It’s been a difficult couple of weeks in the NEWT household.  We’d had a week away in and around Glencoe checking locations for a landscape photography holiday I’m leading over Christmas, then a couple of days after we got back home I wasn’t feeling well.  Sarah took me to see our GP and they sent me straight to the excellent Northumbria Specialist Emergency Care Hospital in Cramlington.  Four days later I was discharged, limited to a liquid-only diet and with surgery scheduled for early January.  Luckily I’m well enough to work, as we’ve got a very busy November ahead of us.  This week has been mainly recuperation at home, but I need to keep my mind and body active and daily walks in the woods behind our house are the best medicine…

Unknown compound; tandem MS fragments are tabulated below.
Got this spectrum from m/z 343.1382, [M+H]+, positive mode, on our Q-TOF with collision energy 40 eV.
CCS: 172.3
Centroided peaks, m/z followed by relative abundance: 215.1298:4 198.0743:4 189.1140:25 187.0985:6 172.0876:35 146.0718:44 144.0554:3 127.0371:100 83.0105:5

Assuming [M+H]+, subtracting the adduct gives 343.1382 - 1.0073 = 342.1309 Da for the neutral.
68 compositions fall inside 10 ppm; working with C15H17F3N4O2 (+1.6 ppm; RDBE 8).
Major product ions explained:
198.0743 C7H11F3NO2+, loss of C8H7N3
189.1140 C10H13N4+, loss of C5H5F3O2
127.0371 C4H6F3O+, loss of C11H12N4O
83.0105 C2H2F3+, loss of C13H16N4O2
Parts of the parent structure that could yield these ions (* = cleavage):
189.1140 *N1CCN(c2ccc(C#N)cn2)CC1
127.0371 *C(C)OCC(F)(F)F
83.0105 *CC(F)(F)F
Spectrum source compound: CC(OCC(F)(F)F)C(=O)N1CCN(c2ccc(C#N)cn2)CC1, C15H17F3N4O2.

With the light of day fading to dusk, the harsh ‘chek’ calls of Jackdaws and deep ‘rawk’ of Rooks gathering together to roost were layered with the staccato ratting of Magpies.  The woods are familiar and comforting, and a place to clear my mind.  We’ve walked them countless times over the last 18 years and the benches, interpretation boards, boardwalk/dipping platform and well-surfaced paths were the result of a successful funding bid that I presented back in 2009.  We know which intersections of the footpaths and tracks will produce the pungent scent of Red Fox, temporarily overwhelming the sweet earthy smell of Autumn decay and the heady perfume of Himalayan Balsam, which areas of the wood will have Goldcrest and Long-tailed Tit and where to search for Red Squirrel and the other inhabitants of this reclaimed colliery site.  Woodpigeons were gathering in treetops frosted orange by the setting Sun and, applying the shape, shadow and shine elements of concealment I chose a position on the shaded side of an Ivy-covered hedge.  Willow Tits and Coal Tits gave quiet alarm calls as a Sparrowhawk flew along the hedge and a Kestrel hovered over the field in the half-light.  Jays were crossing between plantations, Roe Deer ventured out from cover to forage close to the field edge, Redwings arrived to roost and the chacking calls so typical of pre-roost Blackbirds penetrated the crisp, cold air under a clear blue sky layered over the pastel pink of the Belt of Venus away to the east as I had a feeling that there was something close by.  A brief whirr of wings so I turned my head slowly…and found myself eye to eye with a handsome cock Pheasant 🙂